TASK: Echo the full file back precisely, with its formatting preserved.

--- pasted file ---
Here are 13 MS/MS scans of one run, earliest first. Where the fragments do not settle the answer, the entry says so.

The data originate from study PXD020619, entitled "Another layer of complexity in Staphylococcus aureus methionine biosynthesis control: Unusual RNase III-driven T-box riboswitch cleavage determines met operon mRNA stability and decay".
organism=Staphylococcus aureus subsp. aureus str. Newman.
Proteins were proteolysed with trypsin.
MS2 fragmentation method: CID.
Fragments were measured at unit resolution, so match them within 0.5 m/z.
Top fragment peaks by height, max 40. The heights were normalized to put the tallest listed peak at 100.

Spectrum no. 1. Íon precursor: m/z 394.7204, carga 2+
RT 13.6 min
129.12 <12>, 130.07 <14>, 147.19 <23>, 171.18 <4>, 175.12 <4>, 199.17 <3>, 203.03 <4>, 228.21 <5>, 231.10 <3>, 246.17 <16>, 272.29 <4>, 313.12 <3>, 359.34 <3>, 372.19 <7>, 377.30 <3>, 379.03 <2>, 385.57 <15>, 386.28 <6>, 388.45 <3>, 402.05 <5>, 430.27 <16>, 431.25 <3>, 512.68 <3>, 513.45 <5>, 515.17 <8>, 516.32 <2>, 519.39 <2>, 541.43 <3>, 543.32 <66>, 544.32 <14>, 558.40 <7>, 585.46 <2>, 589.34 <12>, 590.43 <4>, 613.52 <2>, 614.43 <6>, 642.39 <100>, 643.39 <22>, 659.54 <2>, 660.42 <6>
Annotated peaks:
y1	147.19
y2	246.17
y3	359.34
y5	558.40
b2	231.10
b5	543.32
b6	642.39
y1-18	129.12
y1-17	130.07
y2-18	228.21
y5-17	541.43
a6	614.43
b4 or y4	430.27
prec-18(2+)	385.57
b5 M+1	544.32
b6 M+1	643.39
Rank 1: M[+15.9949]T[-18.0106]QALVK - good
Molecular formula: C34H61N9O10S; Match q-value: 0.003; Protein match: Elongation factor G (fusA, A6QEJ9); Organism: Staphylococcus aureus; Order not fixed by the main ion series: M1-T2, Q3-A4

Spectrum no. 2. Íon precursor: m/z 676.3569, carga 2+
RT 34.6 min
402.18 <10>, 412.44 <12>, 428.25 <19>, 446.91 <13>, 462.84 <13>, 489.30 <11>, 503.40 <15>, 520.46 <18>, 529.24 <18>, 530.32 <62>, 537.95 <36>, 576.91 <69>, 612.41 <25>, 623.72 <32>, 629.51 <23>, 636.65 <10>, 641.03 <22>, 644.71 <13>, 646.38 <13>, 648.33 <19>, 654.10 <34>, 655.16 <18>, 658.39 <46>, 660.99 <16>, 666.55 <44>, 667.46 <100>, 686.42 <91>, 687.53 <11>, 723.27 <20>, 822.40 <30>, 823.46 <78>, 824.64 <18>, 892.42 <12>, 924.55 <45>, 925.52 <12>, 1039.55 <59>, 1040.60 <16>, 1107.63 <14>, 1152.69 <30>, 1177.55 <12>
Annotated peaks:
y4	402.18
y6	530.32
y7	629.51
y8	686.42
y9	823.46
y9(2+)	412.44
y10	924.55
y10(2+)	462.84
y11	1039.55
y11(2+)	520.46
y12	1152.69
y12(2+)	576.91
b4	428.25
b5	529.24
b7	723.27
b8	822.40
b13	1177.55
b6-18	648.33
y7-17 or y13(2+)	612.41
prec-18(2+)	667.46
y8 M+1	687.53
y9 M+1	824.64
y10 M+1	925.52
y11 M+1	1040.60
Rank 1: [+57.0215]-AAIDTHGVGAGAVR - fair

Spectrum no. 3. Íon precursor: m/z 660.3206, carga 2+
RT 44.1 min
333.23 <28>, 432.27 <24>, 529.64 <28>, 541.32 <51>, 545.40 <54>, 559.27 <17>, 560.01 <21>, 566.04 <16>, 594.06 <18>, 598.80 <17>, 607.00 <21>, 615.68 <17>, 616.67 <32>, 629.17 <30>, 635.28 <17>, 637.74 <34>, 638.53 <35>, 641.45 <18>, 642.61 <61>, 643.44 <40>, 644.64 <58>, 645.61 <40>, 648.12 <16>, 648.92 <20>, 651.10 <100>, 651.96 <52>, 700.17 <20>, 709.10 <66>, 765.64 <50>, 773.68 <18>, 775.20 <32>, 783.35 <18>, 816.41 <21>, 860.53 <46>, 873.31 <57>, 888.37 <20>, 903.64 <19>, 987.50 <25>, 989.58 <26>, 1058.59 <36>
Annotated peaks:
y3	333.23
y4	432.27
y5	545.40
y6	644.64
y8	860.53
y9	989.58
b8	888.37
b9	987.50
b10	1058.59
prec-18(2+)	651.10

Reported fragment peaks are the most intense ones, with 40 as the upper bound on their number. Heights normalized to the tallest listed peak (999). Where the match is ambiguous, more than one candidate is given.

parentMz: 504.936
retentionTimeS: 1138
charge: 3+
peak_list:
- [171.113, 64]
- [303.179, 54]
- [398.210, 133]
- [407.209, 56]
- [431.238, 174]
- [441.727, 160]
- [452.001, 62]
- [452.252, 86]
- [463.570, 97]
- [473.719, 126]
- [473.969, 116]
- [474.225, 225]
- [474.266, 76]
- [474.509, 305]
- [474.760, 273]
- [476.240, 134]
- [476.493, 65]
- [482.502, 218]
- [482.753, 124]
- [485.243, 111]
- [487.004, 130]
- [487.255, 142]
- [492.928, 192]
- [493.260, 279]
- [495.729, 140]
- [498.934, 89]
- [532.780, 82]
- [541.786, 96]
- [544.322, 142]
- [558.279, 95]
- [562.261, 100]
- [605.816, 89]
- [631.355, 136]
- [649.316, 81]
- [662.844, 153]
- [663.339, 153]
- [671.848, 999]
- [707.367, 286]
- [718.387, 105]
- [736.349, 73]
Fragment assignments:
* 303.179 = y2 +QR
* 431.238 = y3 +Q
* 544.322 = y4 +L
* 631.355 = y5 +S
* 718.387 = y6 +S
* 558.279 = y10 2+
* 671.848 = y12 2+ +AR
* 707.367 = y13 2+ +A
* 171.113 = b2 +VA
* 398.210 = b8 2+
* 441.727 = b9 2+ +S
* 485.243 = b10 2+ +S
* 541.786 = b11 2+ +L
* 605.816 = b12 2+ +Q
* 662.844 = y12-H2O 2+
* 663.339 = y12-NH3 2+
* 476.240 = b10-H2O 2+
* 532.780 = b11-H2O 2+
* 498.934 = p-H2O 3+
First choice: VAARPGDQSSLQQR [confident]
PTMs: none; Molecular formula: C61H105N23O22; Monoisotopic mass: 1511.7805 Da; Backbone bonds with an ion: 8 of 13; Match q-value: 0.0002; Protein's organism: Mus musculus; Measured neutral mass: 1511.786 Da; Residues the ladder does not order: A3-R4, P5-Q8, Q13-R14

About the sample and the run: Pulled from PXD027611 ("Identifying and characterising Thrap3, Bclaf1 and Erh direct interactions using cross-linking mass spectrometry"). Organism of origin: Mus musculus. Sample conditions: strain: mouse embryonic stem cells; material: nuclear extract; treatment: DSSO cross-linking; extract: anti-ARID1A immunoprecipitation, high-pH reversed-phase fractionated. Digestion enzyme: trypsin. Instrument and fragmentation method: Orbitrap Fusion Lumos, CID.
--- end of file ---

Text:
Here are 13 MS/MS scans of one run, earliest first. Where the fragments do not settle the answer, the entry says so.

The data originate from study PXD020619, entitled "Another layer of complexity in Staphylococcus aureus methionine biosynthesis control: Unusual RNase III-driven T-box riboswitch cleavage determines met operon mRNA stability and decay".
organism=Staphylococcus aureus subsp. aureus str. Newman.
Proteins were proteolysed with trypsin.
MS2 fragmentation method: CID.
Fragments were measured at unit resolution, so match them within 0.5 m/z.
Top fragment peaks by height, max 40. The heights were normalized to put the tallest listed peak at 100.

Spectrum no. 1. Íon precursor: m/z 394.7204, carga 2+
RT 13.6 min
129.12 <12>, 130.07 <14>, 147.19 <23>, 171.18 <4>, 175.12 <4>, 199.17 <3>, 203.03 <4>, 228.21 <5>, 231.10 <3>, 246.17 <16>, 272.29 <4>, 313.12 <3>, 359.34 <3>, 372.19 <7>, 377.30 <3>, 379.03 <2>, 385.57 <15>, 386.28 <6>, 388.45 <3>, 402.05 <5>, 430.27 <16>, 431.25 <3>, 512.68 <3>, 513.45 <5>, 515.17 <8>, 516.32 <2>, 519.39 <2>, 541.43 <3>, 543.32 <66>, 544.32 <14>, 558.40 <7>, 585.46 <2>, 589.34 <12>, 590.43 <4>, 613.52 <2>, 614.43 <6>, 642.39 <100>, 643.39 <22>, 659.54 <2>, 660.42 <6>
Annotated peaks:
y1	147.19
y2	246.17
y3	359.34
y5	558.40
b2	231.10
b5	543.32
b6	642.39
y1-18	129.12
y1-17	130.07
y2-18	228.21
y5-17	541.43
a6	614.43
b4 or y4	430.27
prec-18(2+)	385.57
b5 M+1	544.32
b6 M+1	643.39
Rank 1: M[+15.9949]T[-18.0106]QALVK - good
Molecular formula: C34H61N9O10S; Match q-value: 0.003; Protein match: Elongation factor G (fusA, A6QEJ9); Organism: Staphylococcus aureus; Order not fixed by the main ion series: M1-T2, Q3-A4

Spectrum no. 2. Íon precursor: m/z 676.3569, carga 2+
RT 34.6 min
402.18 <10>, 412.44 <12>, 428.25 <19>, 446.91 <13>, 462.84 <13>, 489.30 <11>, 503.40 <15>, 520.46 <18>, 529.24 <18>, 530.32 <62>, 537.95 <36>, 576.91 <69>, 612.41 <25>, 623.72 <32>, 629.51 <23>, 636.65 <10>, 641.03 <22>, 644.71 <13>, 646.38 <13>, 648.33 <19>, 654.10 <34>, 655.16 <18>, 658.39 <46>, 660.99 <16>, 666.55 <44>, 667.46 <100>, 686.42 <91>, 687.53 <11>, 723.27 <20>, 822.40 <30>, 823.46 <78>, 824.64 <18>, 892.42 <12>, 924.55 <45>, 925.52 <12>, 1039.55 <59>, 1040.60 <16>, 1107.63 <14>, 1152.69 <30>, 1177.55 <12>
Annotated peaks:
y4	402.18
y6	530.32
y7	629.51
y8	686.42
y9	823.46
y9(2+)	412.44
y10	924.55
y10(2+)	462.84
y11	1039.55
y11(2+)	520.46
y12	1152.69
y12(2+)	576.91
b4	428.25
b5	529.24
b7	723.27
b8	822.40
b13	1177.55
b6-18	648.33
y7-17 or y13(2+)	612.41
prec-18(2+)	667.46
y8 M+1	687.53
y9 M+1	824.64
y10 M+1	925.52
y11 M+1	1040.60
Rank 1: [+57.0215]-AAIDTHGVGAGAVR - fair

Spectrum no. 3. Íon precursor: m/z 660.3206, carga 2+
RT 44.1 min
333.23 <28>, 432.27 <24>, 529.64 <28>, 541.32 <51>, 545.40 <54>, 559.27 <17>, 560.01 <21>, 566.04 <16>, 594.06 <18>, 598.80 <17>, 607.00 <21>, 615.68 <17>, 616.67 <32>, 629.17 <30>, 635.28 <17>, 637.74 <34>, 638.53 <35>, 641.45 <18>, 642.61 <61>, 643.44 <40>, 644.64 <58>, 645.61 <40>, 648.12 <16>, 648.92 <20>, 651.10 <100>, 651.96 <52>, 700.17 <20>, 709.10 <66>, 765.64 <50>, 773.68 <18>, 775.20 <32>, 783.35 <18>, 816.41 <21>, 860.53 <46>, 873.31 <57>, 888.37 <20>, 903.64 <19>, 987.50 <25>, 989.58 <26>, 1058.59 <36>
Annotated peaks:
y3	333.23
y4	432.27
y5	545.40
y6	644.64
y8	860.53
y9	989.58
b8	888.37
b9	987.50
b10	1058.59
prec-18(2+)	651.10

Reported fragment peaks are the most intense ones, with 40 as the upper bound on their number. Heights normalized to the tallest listed peak (999). Where the match is ambiguous, more than one candidate is given.

parentMz: 504.936
retentionTimeS: 1138
charge: 3+
peak_list:
- [171.113, 64]
- [303.179, 54]
- [398.210, 133]
- [407.209, 56]
- [431.238, 174]
- [441.727, 160]
- [452.001, 62]
- [452.252, 86]
- [463.570, 97]
- [473.719, 126]
- [473.969, 116]
- [474.225, 225]
- [474.266, 76]
- [474.509, 305]
- [474.760, 273]
- [476.240, 134]
- [476.493, 65]
- [482.502, 218]
- [482.753, 124]
- [485.243, 111]
- [487.004, 130]
- [487.255, 142]
- [492.928, 192]
- [493.260, 279]
- [495.729, 140]
- [498.934, 89]
- [532.780, 82]
- [541.786, 96]
- [544.322, 142]
- [558.279, 95]
- [562.261, 100]
- [605.816, 89]
- [631.355, 136]
- [649.316, 81]
- [662.844, 153]
- [663.339, 153]
- [671.848, 999]
- [707.367, 286]
- [718.387, 105]
- [736.349, 73]
Fragment assignments:
* 303.179 = y2 +QR
* 431.238 = y3 +Q
* 544.322 = y4 +L
* 631.355 = y5 +S
* 718.387 = y6 +S
* 558.279 = y10 2+
* 671.848 = y12 2+ +AR
* 707.367 = y13 2+ +A
* 171.113 = b2 +VA
* 398.210 = b8 2+
* 441.727 = b9 2+ +S
* 485.243 = b10 2+ +S
* 541.786 = b11 2+ +L
* 605.816 = b12 2+ +Q
* 662.844 = y12-H2O 2+
* 663.339 = y12-NH3 2+
* 476.240 = b10-H2O 2+
* 532.780 = b11-H2O 2+
* 498.934 = p-H2O 3+
First choice: VAARPGDQSSLQQR [confident]
PTMs: none; Molecular formula: C61H105N23O22; Monoisotopic mass: 1511.7805 Da; Backbone bonds with an ion: 8 of 13; Match q-value: 0.0002; Protein's organism: Mus musculus; Measured neutral mass: 1511.786 Da; Residues the ladder does not order: A3-R4, P5-Q8, Q13-R14

About the sample and the run: Pulled from PXD027611 ("Identifying and characterising Thrap3, Bclaf1 and Erh direct interactions using cross-linking mass spectrometry"). Organism of origin: Mus musculus. Sample conditions: strain: mouse embryonic stem cells; material: nuclear extract; treatment: DSSO cross-linking; extract: anti-ARID1A immunoprecipitation, high-pH reversed-phase fractionated. Digestion enzyme: trypsin. Instrument and fragmentation method: Orbitrap Fusion Lumos, CID.